Coming in a couple days later to pick the parts up, Bob got there a couple minutes before me, and he had some polishing compound and a buffer going, working on that spot that I hit.   I would never have believed it, but he was able to polish that paint so well that it's like it never happened.  Maybe the slightest spot is visible, but not without really looking for it.  So, the painting is now almost all done.  In the next day or two, I'll be painting the prop spinner, the tail intersection fairing, the lower wing root panels and a couple other small parts.  Then the White is all done.   If my engine mount comes back, so I can hang the engine for weight balance, I'll be able to haul the plane to the booth next weekend and we'll be painting on the stripes.  Those will be a tiny bit different, being a Base/Clearcoat process.  *Additional tip:  If you have something you need to buff out, try to do it within a few days of spraying the paint.  If you wait 30 days, it'll be MUCH harder to buff out....the paint will be very hard.

One other note:  I was working hard on the tail intersection fairing and think I have a process that does a good job filling the pinholes.  Here's how:   First, squeegie on an ultra-thin layer of polyester filler.  You only really want to get it in the pinholes for the most part, or you'll just be sanding longer.   Next, sand it all down, and then degrease it.   Next, spray it with a bit of spray polyester.  I used Standox, but there are other basically identical materials that are under other names that cost less.  When you spray this, if you see a pinhole, fill it up with the spray.   This stuff sands really nice, so after a coiuple hours, sand it all smooth again, getting rid of any runs.  Now, you still may see pinholes (especially after you blow it off and wipe it with DCX330), but there will be very few of them.   So, squeegie a thin layer of poly fill into the pinhole, and re-sand again.  By this time, you should have all of the pinholes gone, and it'll be ready for the primer/sealer.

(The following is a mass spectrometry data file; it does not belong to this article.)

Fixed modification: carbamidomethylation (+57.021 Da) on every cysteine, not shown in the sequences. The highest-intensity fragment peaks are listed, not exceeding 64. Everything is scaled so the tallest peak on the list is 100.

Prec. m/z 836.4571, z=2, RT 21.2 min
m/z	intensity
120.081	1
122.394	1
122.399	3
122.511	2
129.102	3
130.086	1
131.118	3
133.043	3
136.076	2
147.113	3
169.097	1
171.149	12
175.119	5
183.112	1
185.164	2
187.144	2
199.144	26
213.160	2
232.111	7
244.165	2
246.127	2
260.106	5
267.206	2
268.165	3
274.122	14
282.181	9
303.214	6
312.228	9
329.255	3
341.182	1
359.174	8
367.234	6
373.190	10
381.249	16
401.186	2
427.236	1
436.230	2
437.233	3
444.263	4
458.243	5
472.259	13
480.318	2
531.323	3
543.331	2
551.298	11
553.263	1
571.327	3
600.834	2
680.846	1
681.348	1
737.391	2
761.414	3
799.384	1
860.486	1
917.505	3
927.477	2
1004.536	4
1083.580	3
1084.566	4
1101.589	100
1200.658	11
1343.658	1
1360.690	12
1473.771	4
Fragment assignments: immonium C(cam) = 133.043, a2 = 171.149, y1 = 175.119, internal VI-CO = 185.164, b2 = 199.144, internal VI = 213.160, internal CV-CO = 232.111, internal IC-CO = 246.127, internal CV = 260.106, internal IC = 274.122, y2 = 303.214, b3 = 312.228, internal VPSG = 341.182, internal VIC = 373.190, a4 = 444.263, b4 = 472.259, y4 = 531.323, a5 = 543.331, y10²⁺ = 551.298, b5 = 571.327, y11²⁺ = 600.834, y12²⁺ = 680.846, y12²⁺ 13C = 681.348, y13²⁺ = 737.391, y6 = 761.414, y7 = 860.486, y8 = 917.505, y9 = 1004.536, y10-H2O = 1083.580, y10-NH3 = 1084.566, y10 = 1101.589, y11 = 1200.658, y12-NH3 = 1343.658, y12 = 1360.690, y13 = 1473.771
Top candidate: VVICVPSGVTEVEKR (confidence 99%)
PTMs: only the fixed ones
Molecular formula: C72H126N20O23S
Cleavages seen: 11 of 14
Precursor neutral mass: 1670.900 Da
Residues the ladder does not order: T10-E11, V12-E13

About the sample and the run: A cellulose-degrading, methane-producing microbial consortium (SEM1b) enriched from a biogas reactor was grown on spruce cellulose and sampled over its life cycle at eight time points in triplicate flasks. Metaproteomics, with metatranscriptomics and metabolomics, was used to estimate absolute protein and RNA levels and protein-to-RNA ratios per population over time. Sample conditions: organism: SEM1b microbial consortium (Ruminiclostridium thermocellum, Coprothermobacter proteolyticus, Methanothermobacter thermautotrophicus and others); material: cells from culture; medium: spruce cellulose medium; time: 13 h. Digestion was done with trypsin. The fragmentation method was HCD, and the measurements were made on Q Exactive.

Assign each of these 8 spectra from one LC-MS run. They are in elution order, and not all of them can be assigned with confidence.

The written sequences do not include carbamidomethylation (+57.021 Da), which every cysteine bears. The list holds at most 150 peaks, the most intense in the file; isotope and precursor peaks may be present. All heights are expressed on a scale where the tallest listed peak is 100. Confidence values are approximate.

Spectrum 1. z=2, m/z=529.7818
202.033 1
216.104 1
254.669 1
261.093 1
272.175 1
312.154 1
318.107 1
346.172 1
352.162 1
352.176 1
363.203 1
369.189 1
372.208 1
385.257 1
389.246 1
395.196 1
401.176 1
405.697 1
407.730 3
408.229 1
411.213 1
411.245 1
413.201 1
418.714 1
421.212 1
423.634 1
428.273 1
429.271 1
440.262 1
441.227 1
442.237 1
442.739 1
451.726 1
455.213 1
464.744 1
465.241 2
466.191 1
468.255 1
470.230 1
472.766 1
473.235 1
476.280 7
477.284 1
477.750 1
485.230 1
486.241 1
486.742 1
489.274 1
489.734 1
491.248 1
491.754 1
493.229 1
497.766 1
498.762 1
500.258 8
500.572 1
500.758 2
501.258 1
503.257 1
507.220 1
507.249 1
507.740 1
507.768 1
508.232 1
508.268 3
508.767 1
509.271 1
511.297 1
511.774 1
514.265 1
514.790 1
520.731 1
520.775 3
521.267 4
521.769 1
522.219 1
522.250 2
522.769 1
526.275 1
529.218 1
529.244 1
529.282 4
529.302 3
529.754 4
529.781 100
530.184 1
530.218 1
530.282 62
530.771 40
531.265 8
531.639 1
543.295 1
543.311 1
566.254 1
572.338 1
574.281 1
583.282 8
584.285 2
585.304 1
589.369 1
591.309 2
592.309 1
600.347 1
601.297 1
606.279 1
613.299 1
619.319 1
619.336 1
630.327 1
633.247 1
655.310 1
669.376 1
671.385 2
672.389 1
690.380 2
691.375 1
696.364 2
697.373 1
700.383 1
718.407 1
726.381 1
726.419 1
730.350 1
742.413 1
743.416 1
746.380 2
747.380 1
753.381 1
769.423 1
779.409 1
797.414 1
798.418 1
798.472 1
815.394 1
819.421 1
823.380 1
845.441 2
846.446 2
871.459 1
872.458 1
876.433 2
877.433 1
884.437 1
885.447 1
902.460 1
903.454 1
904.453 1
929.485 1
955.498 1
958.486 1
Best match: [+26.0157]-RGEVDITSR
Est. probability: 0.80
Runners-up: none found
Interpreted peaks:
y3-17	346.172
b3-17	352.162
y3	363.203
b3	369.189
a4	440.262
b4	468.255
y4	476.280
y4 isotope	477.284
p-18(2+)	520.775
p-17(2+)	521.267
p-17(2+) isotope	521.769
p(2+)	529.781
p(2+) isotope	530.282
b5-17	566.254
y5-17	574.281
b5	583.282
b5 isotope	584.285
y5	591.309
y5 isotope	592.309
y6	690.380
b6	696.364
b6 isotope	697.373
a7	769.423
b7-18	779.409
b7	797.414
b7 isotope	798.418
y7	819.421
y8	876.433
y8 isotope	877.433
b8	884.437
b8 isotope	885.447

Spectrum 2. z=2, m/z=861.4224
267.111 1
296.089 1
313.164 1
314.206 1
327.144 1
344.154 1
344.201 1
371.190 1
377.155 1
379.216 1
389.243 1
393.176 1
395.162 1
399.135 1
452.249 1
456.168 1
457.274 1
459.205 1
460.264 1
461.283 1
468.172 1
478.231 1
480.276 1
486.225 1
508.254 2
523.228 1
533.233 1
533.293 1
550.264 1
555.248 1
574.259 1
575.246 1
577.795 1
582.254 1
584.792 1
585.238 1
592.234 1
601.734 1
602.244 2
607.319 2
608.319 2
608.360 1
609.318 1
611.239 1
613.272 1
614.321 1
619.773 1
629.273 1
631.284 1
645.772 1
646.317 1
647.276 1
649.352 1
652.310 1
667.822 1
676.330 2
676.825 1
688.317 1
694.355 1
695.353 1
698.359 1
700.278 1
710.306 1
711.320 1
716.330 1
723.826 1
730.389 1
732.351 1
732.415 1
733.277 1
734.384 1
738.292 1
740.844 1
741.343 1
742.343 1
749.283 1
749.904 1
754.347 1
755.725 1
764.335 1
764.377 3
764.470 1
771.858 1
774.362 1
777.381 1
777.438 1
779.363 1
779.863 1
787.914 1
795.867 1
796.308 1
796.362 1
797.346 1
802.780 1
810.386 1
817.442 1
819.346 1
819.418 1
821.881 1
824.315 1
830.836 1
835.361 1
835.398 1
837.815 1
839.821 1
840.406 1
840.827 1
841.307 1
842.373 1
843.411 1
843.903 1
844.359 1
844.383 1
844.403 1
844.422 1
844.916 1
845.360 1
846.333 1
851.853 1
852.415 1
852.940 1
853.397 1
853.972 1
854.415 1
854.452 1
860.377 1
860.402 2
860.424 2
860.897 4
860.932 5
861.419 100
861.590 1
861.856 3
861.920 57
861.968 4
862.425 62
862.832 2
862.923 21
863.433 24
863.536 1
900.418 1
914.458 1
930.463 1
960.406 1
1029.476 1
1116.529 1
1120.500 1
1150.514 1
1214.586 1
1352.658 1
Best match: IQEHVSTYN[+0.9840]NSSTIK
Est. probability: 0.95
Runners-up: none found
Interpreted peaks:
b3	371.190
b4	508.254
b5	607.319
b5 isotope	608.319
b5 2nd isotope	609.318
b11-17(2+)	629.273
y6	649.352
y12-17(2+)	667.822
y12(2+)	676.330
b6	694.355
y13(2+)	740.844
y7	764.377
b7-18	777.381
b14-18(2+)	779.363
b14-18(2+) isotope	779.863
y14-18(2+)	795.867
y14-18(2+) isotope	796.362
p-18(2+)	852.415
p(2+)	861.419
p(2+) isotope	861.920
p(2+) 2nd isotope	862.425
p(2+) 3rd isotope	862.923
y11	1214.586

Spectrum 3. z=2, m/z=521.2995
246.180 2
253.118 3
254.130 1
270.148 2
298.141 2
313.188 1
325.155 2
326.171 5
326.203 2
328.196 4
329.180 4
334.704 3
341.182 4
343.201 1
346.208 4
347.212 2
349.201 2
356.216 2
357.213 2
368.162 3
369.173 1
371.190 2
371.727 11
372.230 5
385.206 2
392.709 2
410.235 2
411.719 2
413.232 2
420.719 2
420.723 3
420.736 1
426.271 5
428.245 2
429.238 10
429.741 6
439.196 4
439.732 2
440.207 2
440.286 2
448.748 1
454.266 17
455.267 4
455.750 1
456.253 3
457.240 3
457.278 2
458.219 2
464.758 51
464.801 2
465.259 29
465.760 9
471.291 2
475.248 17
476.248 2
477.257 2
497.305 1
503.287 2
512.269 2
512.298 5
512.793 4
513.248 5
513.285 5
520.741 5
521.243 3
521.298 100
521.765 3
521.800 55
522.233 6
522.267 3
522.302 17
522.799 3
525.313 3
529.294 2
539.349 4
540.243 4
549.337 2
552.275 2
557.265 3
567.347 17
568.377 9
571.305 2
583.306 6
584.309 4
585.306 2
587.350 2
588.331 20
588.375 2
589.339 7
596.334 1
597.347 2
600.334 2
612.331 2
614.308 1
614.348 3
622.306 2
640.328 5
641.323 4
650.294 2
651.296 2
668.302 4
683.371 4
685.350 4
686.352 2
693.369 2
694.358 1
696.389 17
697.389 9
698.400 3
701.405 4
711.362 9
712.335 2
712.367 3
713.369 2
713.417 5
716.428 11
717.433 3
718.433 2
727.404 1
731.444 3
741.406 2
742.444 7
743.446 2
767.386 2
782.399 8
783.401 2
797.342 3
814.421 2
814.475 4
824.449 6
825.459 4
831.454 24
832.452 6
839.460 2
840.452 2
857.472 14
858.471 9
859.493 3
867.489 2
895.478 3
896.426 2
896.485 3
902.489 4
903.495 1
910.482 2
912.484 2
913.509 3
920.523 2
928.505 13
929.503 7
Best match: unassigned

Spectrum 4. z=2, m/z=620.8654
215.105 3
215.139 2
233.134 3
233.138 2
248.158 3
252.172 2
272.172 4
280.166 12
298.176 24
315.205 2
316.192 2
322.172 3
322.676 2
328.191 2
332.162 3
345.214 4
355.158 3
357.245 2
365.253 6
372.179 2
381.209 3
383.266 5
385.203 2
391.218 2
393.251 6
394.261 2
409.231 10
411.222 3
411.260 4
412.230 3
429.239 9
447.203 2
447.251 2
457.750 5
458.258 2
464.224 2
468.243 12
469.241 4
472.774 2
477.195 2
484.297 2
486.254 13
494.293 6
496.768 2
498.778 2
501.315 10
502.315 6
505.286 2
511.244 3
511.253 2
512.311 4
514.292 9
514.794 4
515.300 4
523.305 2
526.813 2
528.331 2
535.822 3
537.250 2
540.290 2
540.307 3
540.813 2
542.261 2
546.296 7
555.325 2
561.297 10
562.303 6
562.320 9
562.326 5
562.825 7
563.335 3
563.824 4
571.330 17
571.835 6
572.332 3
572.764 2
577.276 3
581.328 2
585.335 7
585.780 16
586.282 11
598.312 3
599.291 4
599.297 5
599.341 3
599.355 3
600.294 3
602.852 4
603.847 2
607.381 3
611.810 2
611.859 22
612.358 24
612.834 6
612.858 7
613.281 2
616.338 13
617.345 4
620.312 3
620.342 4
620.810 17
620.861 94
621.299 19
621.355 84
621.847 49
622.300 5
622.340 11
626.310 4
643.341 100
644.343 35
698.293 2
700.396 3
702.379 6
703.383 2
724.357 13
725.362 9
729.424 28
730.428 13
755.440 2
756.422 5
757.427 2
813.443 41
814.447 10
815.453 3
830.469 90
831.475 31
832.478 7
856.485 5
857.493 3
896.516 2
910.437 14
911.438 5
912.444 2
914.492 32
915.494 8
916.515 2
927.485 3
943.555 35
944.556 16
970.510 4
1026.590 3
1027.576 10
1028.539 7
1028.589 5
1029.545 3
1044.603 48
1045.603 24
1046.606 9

About Primer:  Don't even bother trying to buy K36 by the quart for the first load of K36.  If you're spraying PPG, you're going to use a ton of this stuff, for both primer/surfacer, and primer/sealer.  I know that I've gone through at least 5 quarts, but probably 6 or more.  On the other hand, don't buy any more than 1 gallon of DX1791/1792...I have plenty left after doing the whole exterior.


Pictures Added 10/26

Just wanted to show how I hung these parts for painting.  Also, since I didn't do the nutplates for the wingtip lens screws before painting, I didn't use pounded rivets.  I used some CCR264-SS-3-2 rivets instead.  They are a #40 compatible flush pop rivet.  The stem will pull through, but the rivets will look plenty nice when you're done.  Also, I plan to add a couple more screws around the lens area on the front half at least, so the lens is held more securely.